• Nebbiolo: light red, but with strong tannins displaying flavors of tar, tobacco, herbs, and cherries.
  • Barbera: These have gentle tannins and intense tastes of berries; blending is often employed.
  • Teroldego: Much like Zinfandel but with spiciness, tar, and red.
  • Lagrein: Characterized by grippy tannins, bitterness, and bright red fruit.
  • Sangiovese: Italy’s most widely planted varietal, with its flavors of cherry, strawberry, plum, and herbs.
  • Sagrantino: Incredibly dark in color, extremely dominant tannin structure, and age.
  • Gaglioppo: low tannins, high acidity, flavors of spicy cherry, light berries.

With Italy’s vital wine regions, strict wine regulations, and unique cultivars, trying Italian wine should be a no-brainer. Italians are, after all, the masters of the wine industry – and it shows in what they produce. In addition, the Italian wine regions all carry such unique terroir and stories – allowing the vines there to develop in an equally impressive manner.  Feel like a glass of Italian wine now? We do too.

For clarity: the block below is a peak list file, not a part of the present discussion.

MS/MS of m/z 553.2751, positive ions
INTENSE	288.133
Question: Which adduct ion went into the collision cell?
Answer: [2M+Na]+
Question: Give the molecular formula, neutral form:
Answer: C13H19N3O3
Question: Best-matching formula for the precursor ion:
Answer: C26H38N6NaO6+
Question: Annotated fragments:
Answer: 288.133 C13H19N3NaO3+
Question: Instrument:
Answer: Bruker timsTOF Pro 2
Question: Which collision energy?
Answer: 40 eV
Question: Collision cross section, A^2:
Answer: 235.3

Italian Wine Region FAQ

What is the most famous wine region in Italy?

The most famous wine region in Italy is Barolo.

Where are the two best wine regions in Italy?

The best wine regions in Italy are up for debate. Many sommeliers say that the two are Barolo and Brunello di Montalcino.

How many wine regions are in Italy?

Many publications claim there are twenty wine regions in Italy. However, those are the generic political boundaries. There are over 398 discrete wine regions in Italy.

What is the largest wine producing region in Italy?

The largest wine-producing region by volume is Veneto. However, the largest wine region by landmass is Sicily.

2 thoughts on “Italian Wine Regions”

  1. Hi. I can see that you didn’t mention “Le Marche” as a wine region, which is ok since you didn’t mention many others, but i can’t make peace with not mentioning “Verdicchio” as maybe the most planted grape variety in Italy, even more planted than sangiovese which gives wines of extraordinary quality and longetivity. I’m not an enologist or a master sommelier just another true lover and a bit of a geek. Sorry for my english. Cheers!